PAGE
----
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NY Announces New High School for Software Engineering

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Mayor Bloomberg announced recently the opening of a high school for software engineering in New York. The school will be located in Union Square. The main driver behind this idea has been Mike Zemansky, a computer science teacher. According to Bloomberg this is part of a bigger strategy where New York will open new Career and Technical Education Schools in the next years.

Technology companies keep sprouting everywhere and searching for skilled experts. This development has also a huge impact on New York where the demand for technology skilled persons by far exceeds the number of technology-oriented students educated by schools. Due to that reason Mayor Bloomberg and Fred Wilson have joined their forces and influence to improve the situation.

According to Wilson, a VC and Principal of  Union Square Ventures, the school …

will be open to all students as part of the high school admissions process in NYC. The City's goal (and mine too) is to open up opportunities for many more students than the small number of specialized schools can deliver. Hopefully the curriculum that is developed and teachers that are trained at the Academy will get rolled out into high schools all over the city in the coming years. The Gotham Gal and I have provided the initial financial support to hire a new schools team and recruit a top notch Principal. But we do not want to be front and center in this story. The team at the DOE and City Hall that has brought this school to life and the Advisory Board of educators and industry leaders (led by Evan Korth of NYU) should get way more credit for what has happened to date. And we will need more financial and industry support (as well as a fantastic Principal) to make this school a success. So if you would like to join us in this effort, please email me via the contact link at the bottom of this blog and let me know how you would like to help. This is an ambitious effort and we will need it.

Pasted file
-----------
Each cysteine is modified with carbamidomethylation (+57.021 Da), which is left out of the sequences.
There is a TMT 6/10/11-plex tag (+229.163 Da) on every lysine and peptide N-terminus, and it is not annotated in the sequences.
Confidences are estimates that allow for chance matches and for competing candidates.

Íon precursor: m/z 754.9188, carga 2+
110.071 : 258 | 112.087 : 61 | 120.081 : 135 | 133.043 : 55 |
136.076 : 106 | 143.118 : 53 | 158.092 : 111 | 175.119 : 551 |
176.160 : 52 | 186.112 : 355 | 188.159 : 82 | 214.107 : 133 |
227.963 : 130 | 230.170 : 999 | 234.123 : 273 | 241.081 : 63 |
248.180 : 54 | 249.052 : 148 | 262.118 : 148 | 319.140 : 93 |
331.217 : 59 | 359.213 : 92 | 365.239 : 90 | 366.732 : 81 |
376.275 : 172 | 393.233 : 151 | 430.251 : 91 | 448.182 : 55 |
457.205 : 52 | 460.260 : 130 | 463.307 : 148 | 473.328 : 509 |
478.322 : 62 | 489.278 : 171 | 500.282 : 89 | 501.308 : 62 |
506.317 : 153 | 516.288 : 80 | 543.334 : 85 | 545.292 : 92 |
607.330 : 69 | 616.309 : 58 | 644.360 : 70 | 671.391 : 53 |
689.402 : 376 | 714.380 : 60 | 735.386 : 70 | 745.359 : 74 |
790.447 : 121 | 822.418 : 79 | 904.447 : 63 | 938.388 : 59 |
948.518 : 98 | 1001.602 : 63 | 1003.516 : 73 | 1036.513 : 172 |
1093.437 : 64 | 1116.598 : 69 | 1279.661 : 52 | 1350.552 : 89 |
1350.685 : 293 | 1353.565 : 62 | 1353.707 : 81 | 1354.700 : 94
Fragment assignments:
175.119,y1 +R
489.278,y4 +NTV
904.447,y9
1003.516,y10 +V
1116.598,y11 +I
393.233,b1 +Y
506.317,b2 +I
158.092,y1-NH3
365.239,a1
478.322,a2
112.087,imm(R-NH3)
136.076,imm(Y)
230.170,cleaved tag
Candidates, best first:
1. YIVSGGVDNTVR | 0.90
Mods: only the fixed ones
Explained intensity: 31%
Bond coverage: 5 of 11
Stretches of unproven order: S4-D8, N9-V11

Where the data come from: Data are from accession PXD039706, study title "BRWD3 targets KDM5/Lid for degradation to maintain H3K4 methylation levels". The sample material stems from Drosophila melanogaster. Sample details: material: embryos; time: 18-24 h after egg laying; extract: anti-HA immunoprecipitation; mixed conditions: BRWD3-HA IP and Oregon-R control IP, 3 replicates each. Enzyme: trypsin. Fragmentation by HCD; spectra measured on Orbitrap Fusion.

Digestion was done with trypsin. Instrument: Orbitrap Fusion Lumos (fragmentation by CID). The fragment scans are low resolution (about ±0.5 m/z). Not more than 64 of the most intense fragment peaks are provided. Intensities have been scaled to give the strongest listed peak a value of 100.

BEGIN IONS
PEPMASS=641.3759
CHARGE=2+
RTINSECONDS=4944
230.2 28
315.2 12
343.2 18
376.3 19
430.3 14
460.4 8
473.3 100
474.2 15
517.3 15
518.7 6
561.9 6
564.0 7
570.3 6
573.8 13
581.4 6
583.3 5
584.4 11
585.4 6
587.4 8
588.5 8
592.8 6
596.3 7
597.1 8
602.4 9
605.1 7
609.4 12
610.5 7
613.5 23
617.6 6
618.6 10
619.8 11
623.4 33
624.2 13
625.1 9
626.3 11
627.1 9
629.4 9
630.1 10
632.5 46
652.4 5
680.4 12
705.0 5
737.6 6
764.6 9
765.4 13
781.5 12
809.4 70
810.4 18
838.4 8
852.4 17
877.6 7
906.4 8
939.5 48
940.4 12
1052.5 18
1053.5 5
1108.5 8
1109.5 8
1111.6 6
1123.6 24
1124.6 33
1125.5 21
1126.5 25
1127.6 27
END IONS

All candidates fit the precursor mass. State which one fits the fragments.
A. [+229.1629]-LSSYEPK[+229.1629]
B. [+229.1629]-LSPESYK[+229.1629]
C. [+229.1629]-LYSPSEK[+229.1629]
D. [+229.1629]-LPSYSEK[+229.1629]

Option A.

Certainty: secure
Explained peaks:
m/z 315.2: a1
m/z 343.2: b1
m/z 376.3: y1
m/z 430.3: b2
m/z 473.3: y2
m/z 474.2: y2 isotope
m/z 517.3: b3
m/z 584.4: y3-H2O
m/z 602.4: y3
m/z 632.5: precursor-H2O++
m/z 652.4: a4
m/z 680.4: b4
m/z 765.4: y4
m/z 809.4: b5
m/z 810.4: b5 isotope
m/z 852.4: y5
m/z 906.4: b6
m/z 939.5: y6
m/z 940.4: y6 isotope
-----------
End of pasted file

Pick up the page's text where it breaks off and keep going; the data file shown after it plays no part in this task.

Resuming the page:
According to Joel Spolsky, a board member for the new school,

the 400 to 500 students who enroll will also get a "rigorous" academic education that will prepare them for college. Still, Spolsky admits that "college is not for everyone--many of the best programmers I know were just not interested enough in a general four-year degree and went straight into jobs programming.


It is not difficult to anticipate that other regions might follow this approach if it turns out to be successful.

Readers, what is your take on this?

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